I'm letting my wallet cast the vote by buying as less as possible from them. But it seems stores know this and there's very scarce information about Country of Origin about certain products.


RE: sick of china
By feraltoad on 12/19/2007 5:35:27 PM , Rating: 2
I think every product should be required to have the country of origin's flag displayed on the corner of the FRONT of the product at a reasonable percentage of the package size, say 2%. I think it would really highlight how much we are buying from other countries, and it would make buying American easier. "Hmm destroy domestic manafacturing or save two dollars? What to do..."


RE: sick of china
By FITCamaro on 12/19/2007 5:43:41 PM , Rating: 3
The sad part is, most would rather save the two dollars.


RE: sick of china
By Polynikes on 12/19/2007 5:50:22 PM , Rating: 2
In many cases, yeah, that would likely be the case. But I bet a lot of products that were made in China would get a second thought, due to recent reports of dangerous or defective products being made there. Example: Toys.


RE: sick of china
By Malhavoc on 12/19/2007 8:51:15 PM , Rating: 3
I agree that products should be labelled with TRUE country of origin. There are products marked as Product of the USA, but not actually from the USA.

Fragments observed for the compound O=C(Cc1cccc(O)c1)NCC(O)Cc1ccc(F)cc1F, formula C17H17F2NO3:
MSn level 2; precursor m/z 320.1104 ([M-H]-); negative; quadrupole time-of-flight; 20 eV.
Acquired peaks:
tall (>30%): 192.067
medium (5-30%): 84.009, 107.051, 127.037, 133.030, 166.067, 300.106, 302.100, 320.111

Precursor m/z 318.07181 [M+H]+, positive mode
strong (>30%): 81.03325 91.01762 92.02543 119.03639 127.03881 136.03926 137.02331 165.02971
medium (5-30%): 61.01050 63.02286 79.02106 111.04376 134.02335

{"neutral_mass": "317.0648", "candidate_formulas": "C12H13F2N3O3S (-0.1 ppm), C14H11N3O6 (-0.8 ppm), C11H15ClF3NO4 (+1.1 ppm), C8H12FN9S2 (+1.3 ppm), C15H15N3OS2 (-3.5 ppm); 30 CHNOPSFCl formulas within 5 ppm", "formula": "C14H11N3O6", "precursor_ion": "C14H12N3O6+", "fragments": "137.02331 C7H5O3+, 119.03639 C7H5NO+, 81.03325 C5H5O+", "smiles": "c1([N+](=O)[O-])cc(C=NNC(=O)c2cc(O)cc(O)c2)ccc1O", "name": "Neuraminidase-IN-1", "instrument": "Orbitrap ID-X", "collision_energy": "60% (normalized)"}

One thing that often happens is bulk produce is purchased from other countries and put it in a box and labelled as Product of USA/State. It is something easily verified during a crop's off-season, especially for some of the highly perishable fruit and vegetables. As far as I am concerned that is gross misrepresentation.


RE: sick of china
By Spivonious on 12/20/2007 8:44:08 AM , Rating: 2
What would you do for the products that have parts made in China, assembly in Mexico, and distribution in Canada, all by an American company?


RE: sick of china
By shurpajack on 12/21/2007 5:43:41 PM , Rating: 2
This is exactly what is being done by most of the products people are labeling as "from China".

The global economy is no longer 'This Country against That Country'. The benefits of globalization far outweigh the negatives. One benefit: If your economy is tied up in the economy of another country (China and US) you aren't going to go around making hostile militant threats. Globalization leads to better political discourse and diplomacy.

The factors of production in the US are fluid enough that the manufacturing sector losing jobs has not affected the overall economy (look at the growth rate, the American economy is still growing). This is because the people who have lost their jobs due to the supposed outsourcing are finding better jobs somewhere else. We can't expect our economy to always be a manufacturing based one, especially if we are competing in the pharmaceutical and high-technology arenas.


"You can bet that Sony built a long-term business plan about being successful in Japan and that business plan is crumbling." -- Peter Moore, 24 hours before his Microsoft resignation